Bond prices have turned negative following the premature release of the
Purchasing Managers' Index
for August. While the report's headline number was roughly in line with expectations, its prices paid and employment components both rose strongly, with the latter stoking fear that Friday's August
will include a robust gain in manufacturing payrolls.
The PMI, which indicates manufacturing sector expansion when it's above 50 and contraction when below, rose to 54.2 in August from 53.4 in July. Economists surveyed by
had predicted a rise to 54.5.
But the index's employment component advanced to 53.4 from 49.6. And a separate prices index, which does not go into the overall index, rose to 59.8, its highest level since June 1995, from 54.7.
Slated for release tomorrow at 10 a.m. EDT, the PMI inadvertently went out via a broadcast fax service sometime before noon today, a spokeswoman for the
National Association of Purchasing Management
said. The organization isn't yet saying exactly what time the release went out or how the mistake happened.
The benchmark 30-year Treasury bond was lately down 16/32 at 100 12/32, lifting its yield 4 basis points to 6.10%. Earlier, the long bond traded up as much as half a point, as Treasuries are wont to do on the last day of the month, particularly in months when there has been a quarterly refunding.
Month-end buying of Treasuries is triggered by the recalibration of the various indices that track the bond markets that occurs on the last day of each month. As the index-makers replace old bonds with new ones, investors who aim to track the performance of the indices likewise buy the new securities.
The effect on the Treasury market is particularly strong in months when there has been a quarterly refunding -- the Treasury's quarterly auction of long-dated notes and bonds -- because many investors are effectively forced to buy the new issues when they enter the index. (For bond nerds: The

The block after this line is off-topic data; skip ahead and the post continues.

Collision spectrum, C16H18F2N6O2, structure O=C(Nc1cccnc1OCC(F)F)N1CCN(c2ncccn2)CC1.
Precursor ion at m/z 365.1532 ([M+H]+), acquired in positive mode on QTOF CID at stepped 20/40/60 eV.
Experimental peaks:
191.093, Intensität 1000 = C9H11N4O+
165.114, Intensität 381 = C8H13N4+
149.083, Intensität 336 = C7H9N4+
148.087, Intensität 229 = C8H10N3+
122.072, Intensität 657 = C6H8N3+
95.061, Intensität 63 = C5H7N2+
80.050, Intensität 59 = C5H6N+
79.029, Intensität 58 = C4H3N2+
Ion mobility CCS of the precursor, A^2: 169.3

Lehman Treasury Index
is expected to undergo a duration-lengthening of 0.19 years today, which is normal for a refunding month, but compares to a normal lengthening of 0.07 to 0.08 years in a nonrefunding month, according to
The bond market has few other reasons to rally today. The dollar continues to struggle against the yen, lately trading at 109.16, a level it hasn't closed below since Jan. 11. A strong dollar dampens inflation by keeping import prices low.
As for regularly scheduled economic data, the day's most important report, the
Chicago Purchasing Managers' Index
for August, much like its national counterpart, was friendly on the surface, less so beneath it. The regional manufacturing indicator, studied for its fair ability to predict PMI, fell to 56.1 from 60.5. Economists surveyed by
Market News International
had predicted a much smaller decline, to 60.
But while the index was dragged lower by a sharp drop in its production component (to 58.9 from 66.2), the new orders component rose almost as strongly (to 66.1 from 60.4), predicting a rebound in production in September,
Deutsche Bank Securities
Senior Economist Joseph LaVorgna noted.
Also detracting from the headline number, the report's prices paid component rose sharply to 63.8, its highest level since June 1995, from 59.8.
As originally published, this story contained an error. Please see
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